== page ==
Paula pointed out that there really is no such thing as too much communication. You need to always be available. It’s important to regularly check in with employees to see how they’re doing, and help to retain a sense of striving towards a common purpose.
Paula noted that every individual has dealt with lockdown differently, and that assumptions couldn’t be made about employees’ needs and wellbeing. So they sent out a survey to their team, asking how they felt about the present situation and the support given in their roles.
Similarly, GSG realised that any plans made would be futile without input from the people on the ground. After running their initial lockdown measures past their drivers, they were presented with practical questions they would never have thought of – like where to use the toilet during jobs now that hospitality businesses are closed.
Having honest conversations
Communication doesn’t just extend to your staff either. Whilst times may be tough, customers appreciate you keeping them in the know.
Having experienced cost increases as a result of lockdown measures, Robert highlighted the importance of having honest conversations about the commercial reality in the medium to long term.
Ultimately, communication is the first step to engagement. But it isn’t enough to simply talk about the challenges. Employees need to feel supported so that you can both figure out how best to move forward. The business leaders advise:
Focusing on mental health
It goes without saying that it’s crucial to implement actions for employees’ mental health during this period.
ASR Group have introduced yoga and fitness sessions, for example, as well as team quizzes and dedicated reflection time. Likewise, Robert singled out how one of their customers, Amazon, has gone above and beyond to support employees in hardship.
Acknowledging star workers
Paula highlighted one silver lining of lockdown: that certain team members have been given the chance to really stand out by doing everything possible to help the business.
She explained that these ‘doers’ are your best resources, and should be celebrated as such. Paula suggests that, once life after lockdown begins, we actively use skill sets to their full advantage. It’s incredibly important, and that’s why Bunzl are putting the plans in place to do just that.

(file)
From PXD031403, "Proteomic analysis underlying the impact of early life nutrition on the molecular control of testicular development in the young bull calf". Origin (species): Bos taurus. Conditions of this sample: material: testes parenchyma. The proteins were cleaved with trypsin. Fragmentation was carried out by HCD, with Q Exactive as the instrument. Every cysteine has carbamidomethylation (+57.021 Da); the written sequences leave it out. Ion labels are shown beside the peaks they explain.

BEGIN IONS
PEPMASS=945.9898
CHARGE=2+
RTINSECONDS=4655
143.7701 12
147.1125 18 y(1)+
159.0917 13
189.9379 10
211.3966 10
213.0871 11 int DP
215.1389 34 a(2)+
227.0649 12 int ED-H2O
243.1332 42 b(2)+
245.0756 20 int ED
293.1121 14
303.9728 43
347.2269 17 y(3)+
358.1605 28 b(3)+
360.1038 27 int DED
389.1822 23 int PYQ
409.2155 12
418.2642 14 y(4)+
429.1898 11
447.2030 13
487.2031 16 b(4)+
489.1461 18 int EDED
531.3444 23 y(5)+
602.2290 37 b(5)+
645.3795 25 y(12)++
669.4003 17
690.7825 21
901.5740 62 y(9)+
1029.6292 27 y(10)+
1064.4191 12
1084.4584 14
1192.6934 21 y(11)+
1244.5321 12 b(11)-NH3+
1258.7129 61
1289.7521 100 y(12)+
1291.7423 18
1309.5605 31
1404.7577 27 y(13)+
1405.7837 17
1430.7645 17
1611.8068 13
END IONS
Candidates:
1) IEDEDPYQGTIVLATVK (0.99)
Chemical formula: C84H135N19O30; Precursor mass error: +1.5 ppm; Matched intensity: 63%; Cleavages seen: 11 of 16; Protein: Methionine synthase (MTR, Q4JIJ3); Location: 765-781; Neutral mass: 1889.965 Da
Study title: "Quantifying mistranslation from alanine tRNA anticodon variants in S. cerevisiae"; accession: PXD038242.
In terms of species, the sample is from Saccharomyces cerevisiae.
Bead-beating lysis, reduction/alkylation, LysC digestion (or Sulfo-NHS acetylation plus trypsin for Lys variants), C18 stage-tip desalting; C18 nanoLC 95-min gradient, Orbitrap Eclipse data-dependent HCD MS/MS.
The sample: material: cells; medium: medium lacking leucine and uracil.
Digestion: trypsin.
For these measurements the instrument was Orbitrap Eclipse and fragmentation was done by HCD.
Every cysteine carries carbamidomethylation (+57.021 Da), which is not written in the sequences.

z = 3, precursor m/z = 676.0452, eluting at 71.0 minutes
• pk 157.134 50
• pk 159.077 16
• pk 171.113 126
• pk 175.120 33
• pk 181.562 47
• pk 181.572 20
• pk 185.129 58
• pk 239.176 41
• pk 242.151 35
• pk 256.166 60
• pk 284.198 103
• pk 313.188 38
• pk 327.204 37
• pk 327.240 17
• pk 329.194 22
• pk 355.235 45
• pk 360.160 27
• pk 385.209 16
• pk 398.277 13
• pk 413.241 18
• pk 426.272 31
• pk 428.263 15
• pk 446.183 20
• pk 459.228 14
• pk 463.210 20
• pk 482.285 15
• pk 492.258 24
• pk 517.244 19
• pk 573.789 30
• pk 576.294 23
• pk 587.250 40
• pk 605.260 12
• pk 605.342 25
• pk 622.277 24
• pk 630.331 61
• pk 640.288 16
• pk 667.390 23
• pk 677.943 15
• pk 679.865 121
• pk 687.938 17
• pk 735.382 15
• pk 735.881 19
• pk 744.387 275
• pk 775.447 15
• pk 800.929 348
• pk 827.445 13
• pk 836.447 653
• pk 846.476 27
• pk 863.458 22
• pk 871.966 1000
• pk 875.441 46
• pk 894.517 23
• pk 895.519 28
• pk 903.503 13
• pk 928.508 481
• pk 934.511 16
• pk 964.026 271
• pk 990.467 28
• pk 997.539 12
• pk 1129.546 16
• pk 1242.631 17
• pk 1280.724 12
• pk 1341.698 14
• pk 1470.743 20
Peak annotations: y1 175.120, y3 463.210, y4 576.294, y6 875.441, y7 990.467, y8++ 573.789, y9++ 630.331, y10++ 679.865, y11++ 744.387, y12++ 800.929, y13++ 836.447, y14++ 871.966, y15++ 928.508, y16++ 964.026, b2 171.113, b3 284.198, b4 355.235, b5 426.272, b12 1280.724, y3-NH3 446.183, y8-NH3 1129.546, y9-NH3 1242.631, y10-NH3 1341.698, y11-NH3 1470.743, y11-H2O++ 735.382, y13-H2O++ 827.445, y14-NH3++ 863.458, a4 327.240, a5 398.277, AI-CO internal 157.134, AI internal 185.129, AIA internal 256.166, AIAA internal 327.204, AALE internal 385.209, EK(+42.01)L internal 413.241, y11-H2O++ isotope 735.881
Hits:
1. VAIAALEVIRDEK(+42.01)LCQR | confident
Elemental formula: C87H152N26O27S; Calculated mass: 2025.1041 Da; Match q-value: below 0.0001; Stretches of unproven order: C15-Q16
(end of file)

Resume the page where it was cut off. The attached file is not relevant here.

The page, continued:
Adapting to the future workforce
But it’s not just the individual that should be recognised. Paula noted that the remote-working experience has shown that employers can trust 98.9% of staff to get the job done. This deserves a level of trust and respect that should be extended post-lockdown when it comes to working practices.
You can’t expect the way in which employees work to be the same after COVID-19. The standard 9 to 5 is unlikely to return as the norm – and employers that accommodate more flexible working will be rewarded with a much stronger value proposition.
The future: Preparing for life after lockdown
So, what does the future look like? While it’s still difficult to say for sure, there were a few certainties amongst our experts:
Implementing post-lockdown measures
Keith anticipates that we will need to ensure social distancing in the workplace for the foreseeable future. This will involve maximising the available space of your premises. It will also include increasing technology usage, and potentially staggering breaks and shifts for industries like hospitality, manufacturing and warehousing.
Moving away from specialisms
Our experts made it clear that businesses with multi-skilled workers tend to have greater levels of success during a crisis. Those with only site- or department-specific workers, on the other hand, often face stumbling blocks.
Keith predicts that businesses will start to build up a workforce with many strings to its bow. To do this effectively, assessing skill sets will be a crucial aspect of business life after lockdown.
Seeing the opportunity
Opportunities can be found in the COVID-19 climate, and in its aftermath too. Paula expects that PPE requirements will be here to stay in some form, as Bunzl have made new healthcare customer contacts and revived relationships with dormant customers.
GSG see opportunity in a different sense:
“For me, the opportunity is to enable scalability by getting customers (not in competing sectors, but different sectors) working together – and making our business a platform to enable them to do that.”
Robert Berringer, Global Service Group
These are the thoughts and experiences from just three business leaders. We’re interested in hearing your views too.
Your input will feed into our whitepaper, designed to help industry businesses prepare for life after lockdown. And, as a reward for responding to the survey, you’ll receive a preview copy prior to publication.
Lastly, don’t forget to follow us on LinkedIn to be the first to find out about further webinars! You’ll have the opportunity to ask questions to our next panel of experts.